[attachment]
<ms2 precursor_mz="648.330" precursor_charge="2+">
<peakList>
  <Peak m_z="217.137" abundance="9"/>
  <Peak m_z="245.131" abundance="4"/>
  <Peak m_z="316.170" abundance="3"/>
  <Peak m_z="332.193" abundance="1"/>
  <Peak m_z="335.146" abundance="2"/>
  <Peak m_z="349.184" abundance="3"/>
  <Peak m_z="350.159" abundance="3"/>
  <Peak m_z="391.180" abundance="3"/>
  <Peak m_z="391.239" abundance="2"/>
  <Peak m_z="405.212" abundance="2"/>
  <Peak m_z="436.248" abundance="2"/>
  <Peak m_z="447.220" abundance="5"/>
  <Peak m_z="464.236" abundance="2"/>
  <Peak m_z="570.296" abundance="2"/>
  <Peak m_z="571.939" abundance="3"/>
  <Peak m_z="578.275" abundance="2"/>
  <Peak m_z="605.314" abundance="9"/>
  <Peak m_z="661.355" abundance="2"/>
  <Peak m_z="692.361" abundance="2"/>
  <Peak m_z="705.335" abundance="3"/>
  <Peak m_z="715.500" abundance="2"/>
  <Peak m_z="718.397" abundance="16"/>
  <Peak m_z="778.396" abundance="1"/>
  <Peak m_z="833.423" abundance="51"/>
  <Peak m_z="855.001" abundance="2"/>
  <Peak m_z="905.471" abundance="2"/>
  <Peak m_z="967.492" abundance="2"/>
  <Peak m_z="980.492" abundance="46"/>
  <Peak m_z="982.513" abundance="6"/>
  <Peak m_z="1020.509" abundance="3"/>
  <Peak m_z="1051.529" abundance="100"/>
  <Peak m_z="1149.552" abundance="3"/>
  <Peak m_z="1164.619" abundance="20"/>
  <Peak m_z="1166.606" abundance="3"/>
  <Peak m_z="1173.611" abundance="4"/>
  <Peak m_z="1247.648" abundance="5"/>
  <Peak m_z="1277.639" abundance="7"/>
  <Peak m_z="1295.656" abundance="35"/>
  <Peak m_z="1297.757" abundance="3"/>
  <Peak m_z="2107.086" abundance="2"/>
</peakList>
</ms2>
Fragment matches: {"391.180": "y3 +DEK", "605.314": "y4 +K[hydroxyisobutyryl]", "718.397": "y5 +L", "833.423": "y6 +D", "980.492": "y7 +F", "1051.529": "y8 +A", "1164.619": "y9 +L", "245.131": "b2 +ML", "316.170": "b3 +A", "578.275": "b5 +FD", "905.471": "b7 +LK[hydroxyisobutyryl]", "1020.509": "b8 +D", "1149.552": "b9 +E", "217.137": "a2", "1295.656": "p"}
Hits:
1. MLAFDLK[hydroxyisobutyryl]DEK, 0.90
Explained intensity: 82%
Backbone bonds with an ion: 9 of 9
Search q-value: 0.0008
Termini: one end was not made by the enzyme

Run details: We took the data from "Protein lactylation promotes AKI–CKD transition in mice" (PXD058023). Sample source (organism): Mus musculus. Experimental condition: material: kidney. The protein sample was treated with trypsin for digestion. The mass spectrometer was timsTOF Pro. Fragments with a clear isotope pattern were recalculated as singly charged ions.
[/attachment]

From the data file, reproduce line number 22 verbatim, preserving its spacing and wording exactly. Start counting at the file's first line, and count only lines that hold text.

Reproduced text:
  <Peak m_z="705.335" abundance="3"/>